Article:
Engineering:Prahaar (missile)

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The Defence Research and Development Organisation (DRDO) successfully flight testing the indigenously developed surface-to-surface tactical missile ‘Prahar’, from Launch Complex-III, ITR, Balasore, in Orissa (cropped).JPG
Prahaar missile launched from a Road Mobile System
TypeTactical ballistic missile
Place of originIndia
Production history
ManufacturerBharat Dynamics Limited
Defence Research and Development Organisation
Mass1,280 kg (2,820 lb)
Length7.32 m (24 ft 0 in)
Diameter0.42 m (1 ft 5 in)
WarheadHigh explosives, cluster munition, strategic nuclear weapon[1]
Warhead weight200 kg[2]

EngineSingle-stage rocket motor
PropellantSolid fuel
  • 150 km (93 mi) (Prahaar)
  • 170 km (110 mi) (Pragati)
  • 200 km (120 mi) (Pranash)[3]
Flight altitude35 km (22 mi)
SpeedMach 2
Mid-course: Fibre-optic gyro inertial navigation system. Augmented by GPS/NavIC satellite guidance
Terminal: Active radar homing[4]
Accuracy10 m (33 ft) CEP[5]
Tatra-BEML/Tata transporter erector launcher[6]

Prahaar ("Strike") is an Indian solid-fuel road-mobile tactical ballistic missile developed by the Defence Research and Development Organisation (DRDO). Prahaar is expected to replace the Prithvi-I short-range ballistic missile in Indian service.[7]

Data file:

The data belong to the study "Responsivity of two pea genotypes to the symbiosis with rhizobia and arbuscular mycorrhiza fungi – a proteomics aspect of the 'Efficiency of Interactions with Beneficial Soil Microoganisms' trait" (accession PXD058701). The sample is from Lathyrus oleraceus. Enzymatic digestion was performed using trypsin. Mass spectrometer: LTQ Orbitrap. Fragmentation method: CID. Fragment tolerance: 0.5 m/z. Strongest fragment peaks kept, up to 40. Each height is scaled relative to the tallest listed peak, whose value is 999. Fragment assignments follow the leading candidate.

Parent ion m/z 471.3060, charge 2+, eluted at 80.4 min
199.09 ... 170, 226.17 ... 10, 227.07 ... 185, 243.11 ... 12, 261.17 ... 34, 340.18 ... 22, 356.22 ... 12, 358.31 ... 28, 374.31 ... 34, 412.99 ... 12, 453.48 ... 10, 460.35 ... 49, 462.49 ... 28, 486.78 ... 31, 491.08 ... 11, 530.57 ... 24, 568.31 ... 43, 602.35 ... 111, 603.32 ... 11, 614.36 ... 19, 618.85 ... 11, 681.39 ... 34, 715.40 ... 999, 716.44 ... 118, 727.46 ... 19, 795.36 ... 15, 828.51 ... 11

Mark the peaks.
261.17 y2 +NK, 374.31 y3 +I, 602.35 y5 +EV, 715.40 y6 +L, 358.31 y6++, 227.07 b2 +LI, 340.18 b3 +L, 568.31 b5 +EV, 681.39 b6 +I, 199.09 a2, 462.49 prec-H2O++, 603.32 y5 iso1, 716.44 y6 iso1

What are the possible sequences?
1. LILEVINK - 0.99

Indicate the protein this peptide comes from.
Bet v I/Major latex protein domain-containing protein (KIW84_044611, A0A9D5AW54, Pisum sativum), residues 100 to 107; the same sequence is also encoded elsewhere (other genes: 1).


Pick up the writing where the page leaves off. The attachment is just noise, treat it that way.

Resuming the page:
Mobile truck-based launcher for Prahaar

Prahaar is developed to provide a cost-effective, quick-reaction, all-weather, all-terrain, highly accurate battlefield support tactical weapon system. The development of the missile was carried out by the DRDO scientists in a span of less than two years.[8] The maneuvering capability, greater acceleration, better accuracy and faster deployment fills the short-range tactical battlefield role as required by the Indian Army to take out strategic and tactical targets. The mobile launch platform will carry six missiles that can be deployed in stand-alone and canisterised mode, which can have different kind of warheads meant for different targets and can be fired in salvo mode in all directions covering the entire azimuth plane.[9]

This solid-fueled missile can be launched within 2–3 minutes[10] without any preparation, providing significantly better reaction time than liquid-fueled Prithvi ballistic missiles and act as a gap filler in the 150 km (93 mi) range, between the Pinaka Multi Barrel Rocket Launcher and Smerch MBRL in one end and the Prithvi ballistic missiles on the other.[3][11][12]


Prahaar was test-fired successfully on 21 July 2011 from the Integrated Test Range (ITR) at Chandipur.[13] During the test, the missile traveled a distance of 150 km (93 mi) in about 250 seconds[3] meeting all launch objectives and struck a pre-designated target in the Bay of Bengal with a high degree of accuracy of less than 10 m (33 ft).[8]

On 20 September 2018, Prahaar was test fired for the second time from ITR, Chandipur.[14]